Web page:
“NO MORE TROUBLES, NO MORE SORROW
NO MORE NEED FOR FEAR.
HOLD FAST ONTO YOUR CONVICTIONS,
GIVEN TIME THEY’LL LEAD TO BLESSINGS.
IN TIME THEY WILL LEAD TO BLESSINGS.”
This choir excerpt from the famous Czech operetta, Smetana’s “The Bartered Bride,” comes late in act 2 of Vaclav Havel and Vladimir Moravek’s “Hunt for a Pig,” (also called “The Pig.” at 3LD Art & Technology Center, 80 Greenwich Street in Lower Manhattan. But its message of sweetness and light comes after a dramatic comedy roller coaster ride that leaves the packed audience figuratively dancing in the aisles. For “The Pig” is no ordinary collage of comedy, drama and music. You will be sorry if you don’t see this wildly amusing, excitedly staged and extremely well-acted show.
Havel, of course, was the Czech Republic’s first President, a human rights icon, who was also a critically-acclaimed playwright. He died in 2013. Havel’s final theater piece, set some years before the non-violent “velvet revolution” overthrew communist Czechoslovakia, is phantasmagoric testimony to his famous oft-quoted belief that, “Truth and love must prevail over lies and hatred.” But this is also the only time he appears as a character in one of his plays.
As brilliantly directed by Henry Akona from a translation by Edward Einhorn, “The Pig” tells the story of Havel’s near futile attempts to buy a pig for a “zabijacka” or celebratory pig roast which foreshadows the demise of communist rule. Havel’s very presence in this comic quest is not just buffoonery, I can tell you. It underscores the restrictive nature of the “lies and hatred” of oppression.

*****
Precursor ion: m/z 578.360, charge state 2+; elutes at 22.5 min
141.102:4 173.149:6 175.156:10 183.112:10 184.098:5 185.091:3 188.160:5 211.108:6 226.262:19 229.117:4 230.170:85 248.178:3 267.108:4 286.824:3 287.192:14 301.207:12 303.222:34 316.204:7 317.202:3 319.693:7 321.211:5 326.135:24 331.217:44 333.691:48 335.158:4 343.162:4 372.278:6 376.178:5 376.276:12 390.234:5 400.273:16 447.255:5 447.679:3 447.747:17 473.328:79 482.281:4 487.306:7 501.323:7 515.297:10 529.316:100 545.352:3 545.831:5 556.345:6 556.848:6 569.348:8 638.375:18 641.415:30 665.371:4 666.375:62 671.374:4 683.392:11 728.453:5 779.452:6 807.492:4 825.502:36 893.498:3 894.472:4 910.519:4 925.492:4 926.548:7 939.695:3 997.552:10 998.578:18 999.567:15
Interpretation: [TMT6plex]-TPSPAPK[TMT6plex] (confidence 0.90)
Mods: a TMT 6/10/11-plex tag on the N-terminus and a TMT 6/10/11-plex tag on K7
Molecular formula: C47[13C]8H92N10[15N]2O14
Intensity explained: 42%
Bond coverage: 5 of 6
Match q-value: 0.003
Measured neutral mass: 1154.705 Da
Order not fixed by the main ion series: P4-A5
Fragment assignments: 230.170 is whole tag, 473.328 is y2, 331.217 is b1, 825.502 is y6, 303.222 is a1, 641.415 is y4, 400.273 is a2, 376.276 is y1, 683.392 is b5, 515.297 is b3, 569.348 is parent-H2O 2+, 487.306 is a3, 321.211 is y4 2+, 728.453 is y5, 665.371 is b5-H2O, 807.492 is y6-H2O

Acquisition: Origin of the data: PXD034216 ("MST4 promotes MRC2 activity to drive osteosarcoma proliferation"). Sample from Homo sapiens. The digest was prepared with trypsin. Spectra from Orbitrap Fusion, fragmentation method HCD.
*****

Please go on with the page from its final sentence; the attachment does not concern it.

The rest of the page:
Yet it seems that every time he and the villagers are ecstatic about finally finding a pig it slips out of their grasp. Is this a symbol of elusive freedom and peace of mind? I believe so. I understand that Havel himself had an big sense of humor despite four years in prison and constant persecution.
Playing Havel, Robert Honeywell is properly bureaucratic and uproariously funny in his frustrated attempts to buy a pig. And what a commanding voice he has! Katherine Boynton is perfectly cast as the ditzy American TV journalist interviewing Havel and others on camera. Yet to her immense credit, her movie star good looks and flawless comic timing don’t hide her character’s underlying warmth and humanity which become plainer as the play progresses. Her performance oddly reminded me of Cary Grant’s in the classic movie “Bringing Up Baby,” co-starring Katharine Hepburn.
The entire cast is unusually talented – as actors, singers as well as instrumentalists. Melissa Elledge, John Gallop, Andrew Goldsworth, Jennifer Harder, David Hov, Mateo Moreno, Emily Shankman, Pheobe Silva, Moira Stone, Terence Stone, Michael Whitney, and Sandy York are among the most talented performers you’ll see on any Off-Broadway, or for that matter, Broadway stage. And I especially liked Christopher Yustin as Fanda, who tries to come up with an appropriate pig Havel can buy, and Jenny Lee Mitchell who played the Tapmaster’s wife as well as the clarinet.
As I’ve indicated, “The Pig” is not simple, straightforward fair. But I can truly say that ever since I accompanied my father, the late legendary late drama critic Ward Morehouse to Broadway plays, I’ve seldom ever enjoyed an evening in the theater as much.
First published in BlackTie Magazine – See more at: http://blacktiemagazine.com/arts_theater/Hunt_for_a_Pig.htm#sthash.24wCuEgQ.dpuf